Fresh from my first three Christie reads of A Mysterious Affair at Styles, The Secret Adversary and Murder on the Links, I then delved into a compilation of Poirot short stories called, Poirot investigates. These stories comprise Christie’s fourth published book, published in March 1924.
I must say, after my disappointment with Murder on the Links, Christie has returned to her fine form. Most of the short mysteries have a tight plot (probably necessary for a short story) and a well-crafted riddle. While Poirot’s little grey cells are in fine form, Hastings is his annoying self but at a level that is acceptable and even amusing in certain circumstances. The stories run as follows:
Murder on the Links: “It was 2 p.m. on the afternoon of May 7th, 1915.”
Detective: Hercule Poirot
Published: 1923 (Christie’s 3rd published book)
Length: 272 pages
Setting: Merlinville-sur-Mer, France (fictional)
This is Agatha Christie’s third published novel after The Mysterious Affair at Styles and The Secret Adversary, and her second one featuring the astute Belgian detective, Hercule Poirot. Quite honestly, this novel falls far short of her initial two attempts, her adept plotting of a mystery surprisingly lacking as the murder and motive is revealed in a rather bumbling fashion. But for now, let’s look at the plot.
The Secret Adversary: “It was 2 p.m. on the afternoon of May 7th, 1915.”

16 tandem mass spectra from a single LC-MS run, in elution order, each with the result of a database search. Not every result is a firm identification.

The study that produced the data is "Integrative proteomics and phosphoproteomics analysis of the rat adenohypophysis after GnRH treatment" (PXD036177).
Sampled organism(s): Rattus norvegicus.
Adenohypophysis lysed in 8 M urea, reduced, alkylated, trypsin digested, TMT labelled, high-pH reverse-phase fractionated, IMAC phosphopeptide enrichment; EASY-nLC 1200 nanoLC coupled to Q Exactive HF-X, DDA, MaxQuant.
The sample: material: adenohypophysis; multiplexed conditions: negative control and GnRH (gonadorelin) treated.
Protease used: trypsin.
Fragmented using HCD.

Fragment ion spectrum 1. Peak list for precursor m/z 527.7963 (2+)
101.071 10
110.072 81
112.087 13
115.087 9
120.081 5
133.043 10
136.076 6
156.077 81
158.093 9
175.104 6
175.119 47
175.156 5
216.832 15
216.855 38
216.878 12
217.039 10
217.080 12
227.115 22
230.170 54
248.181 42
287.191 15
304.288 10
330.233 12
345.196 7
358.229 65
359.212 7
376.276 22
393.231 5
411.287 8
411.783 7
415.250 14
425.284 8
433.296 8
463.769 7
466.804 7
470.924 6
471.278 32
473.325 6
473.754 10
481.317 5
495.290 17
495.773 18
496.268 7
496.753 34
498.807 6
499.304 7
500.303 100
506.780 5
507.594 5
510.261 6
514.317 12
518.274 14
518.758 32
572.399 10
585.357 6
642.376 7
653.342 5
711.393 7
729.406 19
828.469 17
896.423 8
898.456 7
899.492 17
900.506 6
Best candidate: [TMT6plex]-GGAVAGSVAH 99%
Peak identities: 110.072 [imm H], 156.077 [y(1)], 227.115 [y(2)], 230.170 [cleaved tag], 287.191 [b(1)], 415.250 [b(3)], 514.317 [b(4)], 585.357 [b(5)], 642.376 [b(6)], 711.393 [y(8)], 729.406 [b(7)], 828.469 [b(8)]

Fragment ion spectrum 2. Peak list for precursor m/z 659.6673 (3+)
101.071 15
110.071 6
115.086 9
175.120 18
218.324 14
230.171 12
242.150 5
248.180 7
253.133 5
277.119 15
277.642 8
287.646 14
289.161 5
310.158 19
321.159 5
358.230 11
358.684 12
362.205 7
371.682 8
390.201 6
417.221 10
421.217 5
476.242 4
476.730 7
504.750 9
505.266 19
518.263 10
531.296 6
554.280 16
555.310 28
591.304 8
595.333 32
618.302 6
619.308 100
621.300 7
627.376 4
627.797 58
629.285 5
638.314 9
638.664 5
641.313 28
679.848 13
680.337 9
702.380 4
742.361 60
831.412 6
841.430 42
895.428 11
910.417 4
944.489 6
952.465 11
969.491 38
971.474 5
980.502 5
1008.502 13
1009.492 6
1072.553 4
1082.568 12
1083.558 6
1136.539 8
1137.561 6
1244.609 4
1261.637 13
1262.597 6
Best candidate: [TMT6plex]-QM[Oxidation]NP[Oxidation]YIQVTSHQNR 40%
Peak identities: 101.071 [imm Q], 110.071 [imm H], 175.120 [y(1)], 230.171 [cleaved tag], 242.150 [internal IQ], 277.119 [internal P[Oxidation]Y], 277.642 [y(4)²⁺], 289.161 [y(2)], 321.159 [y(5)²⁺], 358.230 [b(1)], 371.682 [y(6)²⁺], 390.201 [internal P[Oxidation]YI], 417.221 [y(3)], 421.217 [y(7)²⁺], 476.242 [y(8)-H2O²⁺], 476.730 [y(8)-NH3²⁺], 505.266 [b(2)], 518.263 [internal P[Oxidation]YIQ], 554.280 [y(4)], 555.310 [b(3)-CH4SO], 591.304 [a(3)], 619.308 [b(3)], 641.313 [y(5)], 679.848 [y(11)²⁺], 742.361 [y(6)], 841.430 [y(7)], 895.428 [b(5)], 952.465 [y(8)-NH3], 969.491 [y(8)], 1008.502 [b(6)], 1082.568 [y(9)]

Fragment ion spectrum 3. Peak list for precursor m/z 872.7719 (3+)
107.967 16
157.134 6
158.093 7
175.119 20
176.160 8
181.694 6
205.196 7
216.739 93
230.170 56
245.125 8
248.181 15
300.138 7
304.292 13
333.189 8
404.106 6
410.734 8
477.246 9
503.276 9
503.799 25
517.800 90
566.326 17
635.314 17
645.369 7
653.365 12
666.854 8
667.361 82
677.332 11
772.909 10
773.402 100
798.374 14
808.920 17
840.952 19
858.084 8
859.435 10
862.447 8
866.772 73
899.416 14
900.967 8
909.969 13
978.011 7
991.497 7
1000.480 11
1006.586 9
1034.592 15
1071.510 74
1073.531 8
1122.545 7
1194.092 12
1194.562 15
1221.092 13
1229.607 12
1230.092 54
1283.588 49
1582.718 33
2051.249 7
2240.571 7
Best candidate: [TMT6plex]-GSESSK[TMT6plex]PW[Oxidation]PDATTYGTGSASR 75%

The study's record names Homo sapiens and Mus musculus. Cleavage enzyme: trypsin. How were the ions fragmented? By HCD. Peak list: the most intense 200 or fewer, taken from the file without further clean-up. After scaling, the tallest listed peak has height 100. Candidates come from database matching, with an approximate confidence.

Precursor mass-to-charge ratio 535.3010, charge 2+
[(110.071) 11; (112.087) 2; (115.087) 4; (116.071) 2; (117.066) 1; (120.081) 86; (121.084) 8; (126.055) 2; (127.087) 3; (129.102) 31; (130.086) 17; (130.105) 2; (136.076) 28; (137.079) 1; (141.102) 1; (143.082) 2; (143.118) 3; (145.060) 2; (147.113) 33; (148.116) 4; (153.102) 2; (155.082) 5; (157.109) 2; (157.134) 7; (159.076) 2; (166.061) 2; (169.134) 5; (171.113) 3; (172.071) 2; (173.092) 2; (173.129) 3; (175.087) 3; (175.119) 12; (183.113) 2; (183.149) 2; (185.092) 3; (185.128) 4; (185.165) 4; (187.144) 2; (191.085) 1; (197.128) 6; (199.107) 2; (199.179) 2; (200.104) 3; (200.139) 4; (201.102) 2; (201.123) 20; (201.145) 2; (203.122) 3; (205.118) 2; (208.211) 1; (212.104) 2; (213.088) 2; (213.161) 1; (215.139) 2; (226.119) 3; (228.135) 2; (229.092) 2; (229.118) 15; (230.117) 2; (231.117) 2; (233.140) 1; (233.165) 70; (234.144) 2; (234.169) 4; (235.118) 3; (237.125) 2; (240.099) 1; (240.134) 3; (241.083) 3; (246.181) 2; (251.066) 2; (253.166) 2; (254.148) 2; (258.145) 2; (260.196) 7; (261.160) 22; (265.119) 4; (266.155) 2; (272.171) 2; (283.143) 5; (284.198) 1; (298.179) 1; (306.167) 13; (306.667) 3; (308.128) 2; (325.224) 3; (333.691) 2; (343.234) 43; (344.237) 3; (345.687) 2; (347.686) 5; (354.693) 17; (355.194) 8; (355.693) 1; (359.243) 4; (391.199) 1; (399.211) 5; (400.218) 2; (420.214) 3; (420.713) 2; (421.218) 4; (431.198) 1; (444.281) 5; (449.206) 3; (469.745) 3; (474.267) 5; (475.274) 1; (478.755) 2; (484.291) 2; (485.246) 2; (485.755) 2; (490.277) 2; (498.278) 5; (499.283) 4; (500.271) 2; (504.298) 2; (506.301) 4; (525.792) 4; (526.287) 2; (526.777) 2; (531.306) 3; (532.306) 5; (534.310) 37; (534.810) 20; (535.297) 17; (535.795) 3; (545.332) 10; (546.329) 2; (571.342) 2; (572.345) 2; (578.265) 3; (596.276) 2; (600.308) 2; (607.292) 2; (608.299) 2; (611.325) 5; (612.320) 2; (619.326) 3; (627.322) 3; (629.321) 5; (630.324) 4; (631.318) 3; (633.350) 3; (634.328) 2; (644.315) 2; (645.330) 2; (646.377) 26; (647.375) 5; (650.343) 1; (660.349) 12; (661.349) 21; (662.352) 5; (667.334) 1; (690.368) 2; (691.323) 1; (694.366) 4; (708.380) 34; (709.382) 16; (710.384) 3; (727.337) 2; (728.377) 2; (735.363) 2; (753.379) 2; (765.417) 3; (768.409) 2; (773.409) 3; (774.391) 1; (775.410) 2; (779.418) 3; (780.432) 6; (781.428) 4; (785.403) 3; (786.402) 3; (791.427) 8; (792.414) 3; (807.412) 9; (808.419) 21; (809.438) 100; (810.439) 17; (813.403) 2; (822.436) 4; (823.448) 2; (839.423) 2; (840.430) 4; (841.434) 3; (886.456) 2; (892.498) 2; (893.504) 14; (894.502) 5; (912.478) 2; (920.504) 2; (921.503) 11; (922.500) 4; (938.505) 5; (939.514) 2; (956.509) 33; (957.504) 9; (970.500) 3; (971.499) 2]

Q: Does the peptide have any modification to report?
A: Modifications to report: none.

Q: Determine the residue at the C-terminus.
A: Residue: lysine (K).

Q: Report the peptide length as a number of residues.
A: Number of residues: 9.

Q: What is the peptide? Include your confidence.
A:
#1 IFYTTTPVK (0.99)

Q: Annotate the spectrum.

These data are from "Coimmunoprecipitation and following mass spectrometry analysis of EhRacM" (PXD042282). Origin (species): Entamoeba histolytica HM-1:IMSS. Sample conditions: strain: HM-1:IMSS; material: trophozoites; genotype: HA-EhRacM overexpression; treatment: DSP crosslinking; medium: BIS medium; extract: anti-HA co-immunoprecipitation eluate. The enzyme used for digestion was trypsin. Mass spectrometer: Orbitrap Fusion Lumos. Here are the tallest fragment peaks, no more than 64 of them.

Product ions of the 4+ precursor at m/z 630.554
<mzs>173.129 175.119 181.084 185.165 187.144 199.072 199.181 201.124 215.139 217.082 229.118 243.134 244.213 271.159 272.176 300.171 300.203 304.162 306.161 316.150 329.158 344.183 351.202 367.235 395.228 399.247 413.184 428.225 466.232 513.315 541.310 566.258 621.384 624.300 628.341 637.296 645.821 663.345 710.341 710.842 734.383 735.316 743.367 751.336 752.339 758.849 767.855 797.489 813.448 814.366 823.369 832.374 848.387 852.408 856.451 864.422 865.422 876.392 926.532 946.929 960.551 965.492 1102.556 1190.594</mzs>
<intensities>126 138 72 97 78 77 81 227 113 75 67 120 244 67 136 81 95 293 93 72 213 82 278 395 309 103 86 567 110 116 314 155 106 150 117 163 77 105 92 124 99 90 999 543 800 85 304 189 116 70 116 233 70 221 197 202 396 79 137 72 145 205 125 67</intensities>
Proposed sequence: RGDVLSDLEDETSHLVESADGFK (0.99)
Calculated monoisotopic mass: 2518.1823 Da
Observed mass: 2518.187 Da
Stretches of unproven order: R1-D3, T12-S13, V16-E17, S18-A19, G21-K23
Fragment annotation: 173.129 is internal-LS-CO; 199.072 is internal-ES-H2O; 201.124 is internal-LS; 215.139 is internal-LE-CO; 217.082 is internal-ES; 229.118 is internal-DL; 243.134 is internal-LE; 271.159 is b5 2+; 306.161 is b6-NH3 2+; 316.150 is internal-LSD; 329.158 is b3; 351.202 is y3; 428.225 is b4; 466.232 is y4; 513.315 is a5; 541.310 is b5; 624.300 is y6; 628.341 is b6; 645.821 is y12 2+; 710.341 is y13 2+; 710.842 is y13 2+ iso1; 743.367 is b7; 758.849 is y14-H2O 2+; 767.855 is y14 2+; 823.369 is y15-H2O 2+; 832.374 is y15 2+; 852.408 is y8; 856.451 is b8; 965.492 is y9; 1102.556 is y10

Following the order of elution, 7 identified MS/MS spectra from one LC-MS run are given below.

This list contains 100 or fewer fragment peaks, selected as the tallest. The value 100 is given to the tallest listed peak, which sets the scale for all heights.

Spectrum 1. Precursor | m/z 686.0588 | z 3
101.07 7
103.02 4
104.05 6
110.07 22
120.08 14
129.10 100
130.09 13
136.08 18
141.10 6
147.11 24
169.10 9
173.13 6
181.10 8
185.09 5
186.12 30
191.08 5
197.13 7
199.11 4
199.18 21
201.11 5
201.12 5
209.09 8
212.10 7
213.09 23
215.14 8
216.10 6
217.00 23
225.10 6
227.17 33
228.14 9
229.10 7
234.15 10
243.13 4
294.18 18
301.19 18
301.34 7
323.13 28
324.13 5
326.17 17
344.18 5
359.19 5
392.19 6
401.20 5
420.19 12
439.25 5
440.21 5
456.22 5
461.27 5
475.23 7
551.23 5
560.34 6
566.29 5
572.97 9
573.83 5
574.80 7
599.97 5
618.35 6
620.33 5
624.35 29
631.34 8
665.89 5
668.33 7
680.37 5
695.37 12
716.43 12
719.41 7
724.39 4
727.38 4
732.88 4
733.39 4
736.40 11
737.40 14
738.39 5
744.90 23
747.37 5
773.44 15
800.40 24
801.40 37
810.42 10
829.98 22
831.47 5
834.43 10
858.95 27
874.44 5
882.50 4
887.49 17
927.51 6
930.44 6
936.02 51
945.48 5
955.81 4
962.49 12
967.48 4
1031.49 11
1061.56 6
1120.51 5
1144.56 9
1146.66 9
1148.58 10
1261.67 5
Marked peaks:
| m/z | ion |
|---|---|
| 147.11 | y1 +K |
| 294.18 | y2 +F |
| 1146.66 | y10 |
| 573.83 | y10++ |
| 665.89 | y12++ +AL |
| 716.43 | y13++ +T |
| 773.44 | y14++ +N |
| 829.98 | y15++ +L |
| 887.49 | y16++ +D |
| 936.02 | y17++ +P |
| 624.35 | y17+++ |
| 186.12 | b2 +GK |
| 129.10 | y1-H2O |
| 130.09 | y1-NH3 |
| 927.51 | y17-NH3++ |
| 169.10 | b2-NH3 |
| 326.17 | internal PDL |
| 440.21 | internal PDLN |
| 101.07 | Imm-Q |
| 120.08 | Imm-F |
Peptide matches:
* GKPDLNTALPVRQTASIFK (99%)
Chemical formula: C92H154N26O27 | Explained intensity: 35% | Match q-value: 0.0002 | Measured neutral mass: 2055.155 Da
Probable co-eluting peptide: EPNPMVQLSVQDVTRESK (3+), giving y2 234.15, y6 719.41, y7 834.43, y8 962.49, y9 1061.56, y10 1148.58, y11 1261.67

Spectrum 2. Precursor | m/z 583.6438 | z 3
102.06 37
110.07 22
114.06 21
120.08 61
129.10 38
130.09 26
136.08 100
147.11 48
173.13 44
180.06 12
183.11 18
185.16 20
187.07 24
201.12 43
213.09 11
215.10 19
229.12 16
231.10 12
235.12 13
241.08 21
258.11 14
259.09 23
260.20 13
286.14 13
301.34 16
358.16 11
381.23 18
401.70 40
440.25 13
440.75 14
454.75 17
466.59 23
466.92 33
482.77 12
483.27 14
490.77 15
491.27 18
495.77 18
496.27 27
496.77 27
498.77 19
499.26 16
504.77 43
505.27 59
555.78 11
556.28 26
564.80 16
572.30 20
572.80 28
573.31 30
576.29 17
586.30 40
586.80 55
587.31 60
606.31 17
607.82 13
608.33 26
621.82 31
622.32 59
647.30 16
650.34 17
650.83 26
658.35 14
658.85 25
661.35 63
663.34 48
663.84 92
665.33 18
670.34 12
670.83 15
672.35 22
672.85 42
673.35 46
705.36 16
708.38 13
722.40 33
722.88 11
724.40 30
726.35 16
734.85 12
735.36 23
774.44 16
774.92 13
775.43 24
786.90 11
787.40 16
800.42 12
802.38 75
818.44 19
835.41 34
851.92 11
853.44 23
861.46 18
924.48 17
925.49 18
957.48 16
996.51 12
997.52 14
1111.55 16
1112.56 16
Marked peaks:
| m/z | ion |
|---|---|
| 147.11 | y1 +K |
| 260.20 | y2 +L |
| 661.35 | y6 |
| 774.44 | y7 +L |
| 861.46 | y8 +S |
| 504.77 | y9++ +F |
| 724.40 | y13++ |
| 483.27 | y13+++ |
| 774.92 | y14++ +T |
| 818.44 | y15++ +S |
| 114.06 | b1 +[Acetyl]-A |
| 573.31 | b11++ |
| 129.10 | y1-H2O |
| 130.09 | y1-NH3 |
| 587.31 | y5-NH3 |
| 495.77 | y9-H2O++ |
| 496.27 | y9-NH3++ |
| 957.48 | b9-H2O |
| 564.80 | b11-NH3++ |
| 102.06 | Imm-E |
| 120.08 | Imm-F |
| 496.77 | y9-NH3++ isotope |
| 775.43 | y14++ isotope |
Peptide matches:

Detectives: Tommy Beresford & Prudence “Tuppence” Cowley
Published: 1922 (Christie’s 2nd published book)
Length: 308 pages
Setting: London; Bournemouth; Holyhead, Wales; Kent
Tommy Beresford and Tuppence Cowley are childhood chums who meet up after the war. Tuppence, the daughter of a clergyman, wishes to spread her independent wings and Tommy, demobilized after the war, is looking for a new direction in life. As neither is flush with money, they put their entrepreneurial brains together and decide to launch The Young Adventurers, Ltd. Overhearing them, a man named Whittington follows Tuppence and claims he’s interested in her services. Immediately wary, Tuppence gives her name as Jane Finn, the assumed name which she’d heard earlier from Tommy. The appellation causes Whittington to react nearly apoplectically and the following investigation sends them on a whirlwind of adventure from which they are unsure if they’ll return alive!
The Ritz London ~ source Wikimedia Commons
The Mysterious Affair at Styles: “The intense interest aroused in the public by what was known at the time as ‘The Styles Case’ has now somewhat subsided.”
Detective: Hercule Poirot
Published: 1920 (1st published book)
Length: 224 pages
Written at: Dartmoor
Published in 1920, The Mysterious Affair at Styles is not only Agatha Christie’s first published novel but the first to introduce the reader to Hercule Poirot, her fastidious yet likeable Belgian detective whose mind nimbly gathers clues, deftly processes information and cunningly solves murders with style and aplomb.
~ source Wikimedia Commons